Sunday, 3 June 2018
The famed impulse control test appears distinctly unsolid on the basis of further evaluations (https://www.theguardian.com/education/2018/jun/01/famed-impulse-control-marshmallow-test-fails-in-new-research). The test famously presented children with a marshmallow (popular toast-able sweet) with the instruction that, if they waited before grabbing it, they would receive 2! The claim was that the children who managed to wait grew up better equipped to deal with their world being more successful in education, mental health and work. The latest tests suggests that any effects, if present at all) are very short lasting and can be accounted for by socio-economic factors in the family. One shouldn't be really too surprised at this finding. Science is about testing and repeating tests on hypotheses but media focuses on things that seem newsworthy (the simpler, the better). So it is hardly remarkable that an idea that chimes with many people's preconceptions assumes 'solid' status before being fully checked with larger and different study groups.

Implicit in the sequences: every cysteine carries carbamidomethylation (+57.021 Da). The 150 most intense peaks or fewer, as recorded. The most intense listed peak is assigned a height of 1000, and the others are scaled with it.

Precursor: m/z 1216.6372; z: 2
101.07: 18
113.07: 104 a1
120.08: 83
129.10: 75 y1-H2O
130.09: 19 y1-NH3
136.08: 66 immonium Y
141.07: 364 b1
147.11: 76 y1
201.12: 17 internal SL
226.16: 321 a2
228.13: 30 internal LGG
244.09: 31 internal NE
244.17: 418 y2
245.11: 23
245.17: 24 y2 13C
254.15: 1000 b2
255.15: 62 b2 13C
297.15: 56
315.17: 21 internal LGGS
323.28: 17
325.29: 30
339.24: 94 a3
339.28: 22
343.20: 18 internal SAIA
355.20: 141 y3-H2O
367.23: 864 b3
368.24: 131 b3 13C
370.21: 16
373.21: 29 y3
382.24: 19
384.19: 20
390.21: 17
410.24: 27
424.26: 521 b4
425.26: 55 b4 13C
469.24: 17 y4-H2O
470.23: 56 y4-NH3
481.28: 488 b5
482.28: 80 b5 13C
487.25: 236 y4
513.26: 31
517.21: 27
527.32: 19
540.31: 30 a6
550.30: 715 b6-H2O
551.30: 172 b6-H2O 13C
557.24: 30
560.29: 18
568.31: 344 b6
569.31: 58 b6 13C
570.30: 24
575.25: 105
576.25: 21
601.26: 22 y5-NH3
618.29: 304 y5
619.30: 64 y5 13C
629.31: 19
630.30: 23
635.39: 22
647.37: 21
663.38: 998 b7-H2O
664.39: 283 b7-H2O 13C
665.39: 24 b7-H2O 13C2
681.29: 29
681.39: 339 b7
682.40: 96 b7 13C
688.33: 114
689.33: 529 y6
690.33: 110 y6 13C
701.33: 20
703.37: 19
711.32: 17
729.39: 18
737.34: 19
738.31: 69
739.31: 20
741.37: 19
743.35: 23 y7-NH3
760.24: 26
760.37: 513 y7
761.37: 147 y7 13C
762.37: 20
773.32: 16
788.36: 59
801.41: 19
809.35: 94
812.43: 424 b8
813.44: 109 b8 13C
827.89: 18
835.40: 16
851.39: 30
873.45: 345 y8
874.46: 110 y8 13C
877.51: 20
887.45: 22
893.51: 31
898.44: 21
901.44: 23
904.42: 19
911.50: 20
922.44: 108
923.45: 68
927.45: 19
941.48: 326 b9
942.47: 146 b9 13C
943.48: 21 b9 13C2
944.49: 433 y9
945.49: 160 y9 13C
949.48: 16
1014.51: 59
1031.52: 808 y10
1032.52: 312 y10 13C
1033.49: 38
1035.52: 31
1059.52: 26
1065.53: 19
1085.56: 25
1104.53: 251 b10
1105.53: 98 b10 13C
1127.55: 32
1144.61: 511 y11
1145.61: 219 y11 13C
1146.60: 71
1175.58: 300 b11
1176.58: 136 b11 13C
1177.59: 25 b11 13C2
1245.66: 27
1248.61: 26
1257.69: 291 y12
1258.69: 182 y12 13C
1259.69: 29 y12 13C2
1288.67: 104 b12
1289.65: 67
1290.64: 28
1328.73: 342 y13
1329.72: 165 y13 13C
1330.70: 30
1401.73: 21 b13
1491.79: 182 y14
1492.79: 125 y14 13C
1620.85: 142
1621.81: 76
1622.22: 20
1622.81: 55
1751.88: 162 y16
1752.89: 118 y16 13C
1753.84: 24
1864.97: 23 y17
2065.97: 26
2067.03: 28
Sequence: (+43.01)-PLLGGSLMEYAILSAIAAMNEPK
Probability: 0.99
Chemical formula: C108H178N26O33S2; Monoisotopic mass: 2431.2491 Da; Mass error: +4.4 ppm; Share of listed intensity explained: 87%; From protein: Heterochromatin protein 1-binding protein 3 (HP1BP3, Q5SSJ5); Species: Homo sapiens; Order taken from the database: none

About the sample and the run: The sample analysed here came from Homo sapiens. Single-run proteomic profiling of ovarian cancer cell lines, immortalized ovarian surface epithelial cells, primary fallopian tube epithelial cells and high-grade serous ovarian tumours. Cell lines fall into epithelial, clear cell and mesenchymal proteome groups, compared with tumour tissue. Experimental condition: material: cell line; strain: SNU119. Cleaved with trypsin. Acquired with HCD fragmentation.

Visited , in Loughor, by a slightly battered Swallowtailed moth ( Ourapteryx sambucaria ).
A combination of night rain and day-time sun has resulted in more Bynea blooms. The Southern marsh orchid ( Dactylorhiza praetermissa...
A report has detailed how climate change is altering life in the warming seas around UK shores ( https://www.theguardian.com/environment...
There is intense interest surrounding a first study outside China, demonstrating that the widely-available CRISPR-Cas9 gene-editing tool...